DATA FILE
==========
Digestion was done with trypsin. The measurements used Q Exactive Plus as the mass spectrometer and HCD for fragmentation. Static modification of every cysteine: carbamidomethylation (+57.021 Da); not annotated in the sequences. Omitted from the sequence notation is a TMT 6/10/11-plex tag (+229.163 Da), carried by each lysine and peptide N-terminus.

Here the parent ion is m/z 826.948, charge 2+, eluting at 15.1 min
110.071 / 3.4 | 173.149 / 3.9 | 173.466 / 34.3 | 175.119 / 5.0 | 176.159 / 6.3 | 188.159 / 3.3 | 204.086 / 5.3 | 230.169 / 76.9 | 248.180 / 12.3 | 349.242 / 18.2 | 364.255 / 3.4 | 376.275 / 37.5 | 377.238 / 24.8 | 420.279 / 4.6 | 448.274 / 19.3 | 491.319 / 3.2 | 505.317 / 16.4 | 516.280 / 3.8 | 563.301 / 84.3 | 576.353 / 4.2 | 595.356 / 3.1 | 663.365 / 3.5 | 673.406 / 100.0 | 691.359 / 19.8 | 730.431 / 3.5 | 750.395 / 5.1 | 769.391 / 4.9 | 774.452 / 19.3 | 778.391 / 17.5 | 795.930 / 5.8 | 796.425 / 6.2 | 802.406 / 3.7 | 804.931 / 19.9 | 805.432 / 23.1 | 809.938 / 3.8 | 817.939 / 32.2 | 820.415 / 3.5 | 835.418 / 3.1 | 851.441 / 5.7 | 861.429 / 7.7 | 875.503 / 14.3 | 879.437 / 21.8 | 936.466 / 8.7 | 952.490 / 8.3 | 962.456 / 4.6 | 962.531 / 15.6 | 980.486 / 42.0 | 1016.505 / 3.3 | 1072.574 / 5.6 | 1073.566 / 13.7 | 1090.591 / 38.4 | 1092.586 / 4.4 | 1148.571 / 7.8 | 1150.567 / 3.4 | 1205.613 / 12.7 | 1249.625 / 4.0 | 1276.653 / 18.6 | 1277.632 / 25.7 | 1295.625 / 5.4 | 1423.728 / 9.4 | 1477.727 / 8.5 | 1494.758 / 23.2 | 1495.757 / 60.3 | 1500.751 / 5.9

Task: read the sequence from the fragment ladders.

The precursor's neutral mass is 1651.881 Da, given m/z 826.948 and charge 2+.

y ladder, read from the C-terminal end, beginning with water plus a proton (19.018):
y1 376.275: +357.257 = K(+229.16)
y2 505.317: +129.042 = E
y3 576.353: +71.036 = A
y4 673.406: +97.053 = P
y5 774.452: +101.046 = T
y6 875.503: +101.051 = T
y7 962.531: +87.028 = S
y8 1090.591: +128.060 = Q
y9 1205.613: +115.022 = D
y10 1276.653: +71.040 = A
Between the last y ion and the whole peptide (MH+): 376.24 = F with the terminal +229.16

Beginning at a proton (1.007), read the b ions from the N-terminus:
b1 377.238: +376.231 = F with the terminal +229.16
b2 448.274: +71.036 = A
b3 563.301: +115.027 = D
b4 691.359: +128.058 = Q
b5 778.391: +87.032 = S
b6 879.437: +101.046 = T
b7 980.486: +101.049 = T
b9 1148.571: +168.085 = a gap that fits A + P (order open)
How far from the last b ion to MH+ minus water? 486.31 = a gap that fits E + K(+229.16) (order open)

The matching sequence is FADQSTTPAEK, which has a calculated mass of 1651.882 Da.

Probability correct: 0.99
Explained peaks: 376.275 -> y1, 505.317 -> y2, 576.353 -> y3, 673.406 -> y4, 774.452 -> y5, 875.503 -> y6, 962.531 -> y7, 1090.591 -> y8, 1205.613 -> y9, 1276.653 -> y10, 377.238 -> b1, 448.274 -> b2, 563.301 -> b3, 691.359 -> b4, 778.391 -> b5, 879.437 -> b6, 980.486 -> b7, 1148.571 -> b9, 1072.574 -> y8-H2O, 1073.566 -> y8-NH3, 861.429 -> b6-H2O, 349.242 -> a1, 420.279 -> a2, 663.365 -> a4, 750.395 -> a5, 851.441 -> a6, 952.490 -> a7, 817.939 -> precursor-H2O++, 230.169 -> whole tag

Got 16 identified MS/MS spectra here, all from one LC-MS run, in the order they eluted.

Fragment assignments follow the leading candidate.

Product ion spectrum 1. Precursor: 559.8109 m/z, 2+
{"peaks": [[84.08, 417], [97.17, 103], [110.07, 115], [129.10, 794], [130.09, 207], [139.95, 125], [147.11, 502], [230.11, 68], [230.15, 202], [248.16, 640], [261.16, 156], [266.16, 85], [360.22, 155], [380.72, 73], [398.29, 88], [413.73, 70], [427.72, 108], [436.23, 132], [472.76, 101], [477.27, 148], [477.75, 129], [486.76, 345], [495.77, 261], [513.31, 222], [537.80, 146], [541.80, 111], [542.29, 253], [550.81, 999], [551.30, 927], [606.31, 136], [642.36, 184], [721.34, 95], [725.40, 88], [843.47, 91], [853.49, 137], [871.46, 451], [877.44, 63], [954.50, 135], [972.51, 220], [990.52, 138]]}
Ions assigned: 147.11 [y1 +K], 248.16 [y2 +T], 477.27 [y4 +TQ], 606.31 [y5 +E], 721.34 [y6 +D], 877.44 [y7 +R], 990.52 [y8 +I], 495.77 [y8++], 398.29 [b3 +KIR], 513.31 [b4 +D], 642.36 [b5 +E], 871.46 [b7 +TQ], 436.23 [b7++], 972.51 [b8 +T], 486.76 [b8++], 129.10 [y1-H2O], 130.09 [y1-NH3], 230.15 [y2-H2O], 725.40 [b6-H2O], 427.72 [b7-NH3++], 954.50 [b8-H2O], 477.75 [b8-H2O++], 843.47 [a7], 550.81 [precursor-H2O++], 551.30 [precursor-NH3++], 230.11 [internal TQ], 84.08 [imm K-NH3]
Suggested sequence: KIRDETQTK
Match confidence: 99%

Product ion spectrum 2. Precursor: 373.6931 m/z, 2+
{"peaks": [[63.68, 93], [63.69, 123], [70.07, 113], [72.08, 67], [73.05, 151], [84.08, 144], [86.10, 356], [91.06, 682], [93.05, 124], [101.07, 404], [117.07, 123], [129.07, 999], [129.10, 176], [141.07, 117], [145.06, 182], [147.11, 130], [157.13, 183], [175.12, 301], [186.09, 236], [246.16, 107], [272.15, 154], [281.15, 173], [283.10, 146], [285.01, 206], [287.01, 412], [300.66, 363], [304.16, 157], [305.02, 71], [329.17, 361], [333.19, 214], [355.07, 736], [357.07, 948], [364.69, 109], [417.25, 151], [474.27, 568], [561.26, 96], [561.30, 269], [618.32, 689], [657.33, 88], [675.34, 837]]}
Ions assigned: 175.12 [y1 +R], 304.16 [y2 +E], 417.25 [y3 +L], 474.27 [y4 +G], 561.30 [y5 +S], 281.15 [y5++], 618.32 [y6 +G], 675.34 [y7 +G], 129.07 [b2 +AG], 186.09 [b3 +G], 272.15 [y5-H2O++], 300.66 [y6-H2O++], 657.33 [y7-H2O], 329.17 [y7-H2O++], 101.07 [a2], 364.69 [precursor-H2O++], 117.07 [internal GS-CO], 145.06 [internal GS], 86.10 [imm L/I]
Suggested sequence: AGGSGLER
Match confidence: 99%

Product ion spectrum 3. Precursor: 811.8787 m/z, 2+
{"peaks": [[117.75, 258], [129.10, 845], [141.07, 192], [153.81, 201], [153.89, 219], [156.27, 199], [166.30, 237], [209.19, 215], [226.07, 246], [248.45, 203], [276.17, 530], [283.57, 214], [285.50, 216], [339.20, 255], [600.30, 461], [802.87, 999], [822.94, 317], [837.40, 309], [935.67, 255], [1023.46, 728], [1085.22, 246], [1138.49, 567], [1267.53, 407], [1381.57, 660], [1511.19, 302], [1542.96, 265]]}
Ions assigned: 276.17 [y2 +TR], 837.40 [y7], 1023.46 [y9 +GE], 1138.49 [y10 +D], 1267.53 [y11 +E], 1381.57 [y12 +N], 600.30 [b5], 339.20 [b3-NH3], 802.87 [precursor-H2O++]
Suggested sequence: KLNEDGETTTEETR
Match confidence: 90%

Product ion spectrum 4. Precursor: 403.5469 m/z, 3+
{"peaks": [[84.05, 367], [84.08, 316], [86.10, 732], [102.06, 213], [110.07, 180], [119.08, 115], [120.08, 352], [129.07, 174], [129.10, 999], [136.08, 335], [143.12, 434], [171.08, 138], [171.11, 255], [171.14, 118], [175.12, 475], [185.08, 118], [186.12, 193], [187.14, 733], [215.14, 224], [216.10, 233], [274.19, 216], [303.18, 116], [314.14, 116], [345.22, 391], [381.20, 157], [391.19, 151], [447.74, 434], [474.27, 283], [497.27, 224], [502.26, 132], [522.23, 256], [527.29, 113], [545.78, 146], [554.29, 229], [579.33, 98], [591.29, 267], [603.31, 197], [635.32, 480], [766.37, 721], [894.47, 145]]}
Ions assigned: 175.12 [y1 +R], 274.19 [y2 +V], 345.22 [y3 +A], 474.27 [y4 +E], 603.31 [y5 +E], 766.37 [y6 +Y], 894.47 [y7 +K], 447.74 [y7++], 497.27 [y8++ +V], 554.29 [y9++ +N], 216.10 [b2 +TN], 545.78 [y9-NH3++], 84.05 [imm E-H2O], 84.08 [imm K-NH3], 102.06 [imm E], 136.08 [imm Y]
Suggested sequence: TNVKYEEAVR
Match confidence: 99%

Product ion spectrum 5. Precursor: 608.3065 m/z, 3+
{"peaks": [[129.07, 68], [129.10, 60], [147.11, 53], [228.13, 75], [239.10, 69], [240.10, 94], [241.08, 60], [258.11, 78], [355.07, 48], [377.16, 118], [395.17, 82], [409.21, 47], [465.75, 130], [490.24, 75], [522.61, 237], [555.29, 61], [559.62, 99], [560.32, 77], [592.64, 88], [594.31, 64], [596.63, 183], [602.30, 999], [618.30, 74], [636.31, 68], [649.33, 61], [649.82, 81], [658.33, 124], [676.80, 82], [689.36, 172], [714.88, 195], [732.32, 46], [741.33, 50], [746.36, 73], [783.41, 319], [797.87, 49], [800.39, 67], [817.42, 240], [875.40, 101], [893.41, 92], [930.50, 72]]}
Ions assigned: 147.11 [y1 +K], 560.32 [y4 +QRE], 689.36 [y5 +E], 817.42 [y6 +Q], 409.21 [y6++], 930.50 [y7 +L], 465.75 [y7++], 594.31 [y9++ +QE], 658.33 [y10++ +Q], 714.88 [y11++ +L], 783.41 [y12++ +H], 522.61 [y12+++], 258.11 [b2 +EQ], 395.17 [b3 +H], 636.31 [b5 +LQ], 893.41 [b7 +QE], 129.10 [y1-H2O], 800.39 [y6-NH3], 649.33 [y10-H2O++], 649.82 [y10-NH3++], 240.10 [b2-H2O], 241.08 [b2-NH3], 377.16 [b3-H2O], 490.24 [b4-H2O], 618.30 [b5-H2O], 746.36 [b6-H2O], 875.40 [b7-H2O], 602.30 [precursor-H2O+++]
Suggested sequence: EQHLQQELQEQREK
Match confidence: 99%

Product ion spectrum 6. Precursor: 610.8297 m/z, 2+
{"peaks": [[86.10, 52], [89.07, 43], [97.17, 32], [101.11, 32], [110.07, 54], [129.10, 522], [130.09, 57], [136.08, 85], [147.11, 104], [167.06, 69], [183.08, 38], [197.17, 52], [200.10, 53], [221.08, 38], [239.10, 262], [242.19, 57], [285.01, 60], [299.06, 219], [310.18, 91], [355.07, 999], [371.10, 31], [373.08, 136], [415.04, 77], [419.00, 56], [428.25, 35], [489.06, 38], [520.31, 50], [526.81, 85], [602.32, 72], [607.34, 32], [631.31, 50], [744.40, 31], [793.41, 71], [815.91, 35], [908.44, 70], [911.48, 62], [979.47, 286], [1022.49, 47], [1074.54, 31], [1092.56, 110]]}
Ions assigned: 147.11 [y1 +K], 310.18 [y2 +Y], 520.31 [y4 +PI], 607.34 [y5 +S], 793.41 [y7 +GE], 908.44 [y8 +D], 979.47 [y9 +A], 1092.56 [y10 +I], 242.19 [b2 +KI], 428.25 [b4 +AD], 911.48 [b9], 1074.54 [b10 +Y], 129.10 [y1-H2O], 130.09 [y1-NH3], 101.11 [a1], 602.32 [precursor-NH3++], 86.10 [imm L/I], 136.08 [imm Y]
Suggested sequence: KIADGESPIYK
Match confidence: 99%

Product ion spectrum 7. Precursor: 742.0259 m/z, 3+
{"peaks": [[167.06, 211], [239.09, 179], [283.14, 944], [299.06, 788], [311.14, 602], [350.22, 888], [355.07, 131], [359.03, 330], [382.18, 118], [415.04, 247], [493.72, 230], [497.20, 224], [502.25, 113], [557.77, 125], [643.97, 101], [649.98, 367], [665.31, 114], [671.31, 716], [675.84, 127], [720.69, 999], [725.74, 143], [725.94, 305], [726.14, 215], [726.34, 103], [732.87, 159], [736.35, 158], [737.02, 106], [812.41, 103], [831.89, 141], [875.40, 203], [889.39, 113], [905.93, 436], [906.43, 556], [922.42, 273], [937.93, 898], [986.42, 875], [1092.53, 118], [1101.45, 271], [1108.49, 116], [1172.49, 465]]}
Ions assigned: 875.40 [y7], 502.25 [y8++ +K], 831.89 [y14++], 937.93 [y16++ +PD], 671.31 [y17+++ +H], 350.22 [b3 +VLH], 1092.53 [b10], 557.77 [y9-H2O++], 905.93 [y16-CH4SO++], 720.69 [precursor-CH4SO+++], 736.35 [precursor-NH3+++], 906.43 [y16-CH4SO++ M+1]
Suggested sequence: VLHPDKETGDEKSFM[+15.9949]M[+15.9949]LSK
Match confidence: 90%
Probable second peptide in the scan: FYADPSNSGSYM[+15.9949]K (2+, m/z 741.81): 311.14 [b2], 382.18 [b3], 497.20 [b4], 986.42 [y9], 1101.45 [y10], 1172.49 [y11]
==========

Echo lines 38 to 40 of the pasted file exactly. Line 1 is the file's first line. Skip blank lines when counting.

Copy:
Product ion spectrum 2. Precursor: 373.6931 m/z, 2+
{"peaks": [[63.68, 93], [63.69, 123], [70.07, 113], [72.08, 67], [73.05, 151], [84.08, 144], [86.10, 356], [91.06, 682], [93.05, 124], [101.07, 404], [117.07, 123], [129.07, 999], [129.10, 176], [141.07, 117], [145.06, 182], [147.11, 130], [157.13, 183], [175.12, 301], [186.09, 236], [246.16, 107], [272.15, 154], [281.15, 173], [283.10, 146], [285.01, 206], [287.01, 412], [300.66, 363], [304.16, 157], [305.02, 71], [329.17, 361], [333.19, 214], [355.07, 736], [357.07, 948], [364.69, 109], [417.25, 151], [474.27, 568], [561.26, 96], [561.30, 269], [618.32, 689], [657.33, 88], [675.34, 837]]}
Ions assigned: 175.12 [y1 +R], 304.16 [y2 +E], 417.25 [y3 +L], 474.27 [y4 +G], 561.30 [y5 +S], 281.15 [y5++], 618.32 [y6 +G], 675.34 [y7 +G], 129.07 [b2 +AG], 186.09 [b3 +G], 272.15 [y5-H2O++], 300.66 [y6-H2O++], 657.33 [y7-H2O], 329.17 [y7-H2O++], 101.07 [a2], 364.69 [precursor-H2O++], 117.07 [internal GS-CO], 145.06 [internal GS], 86.10 [imm L/I]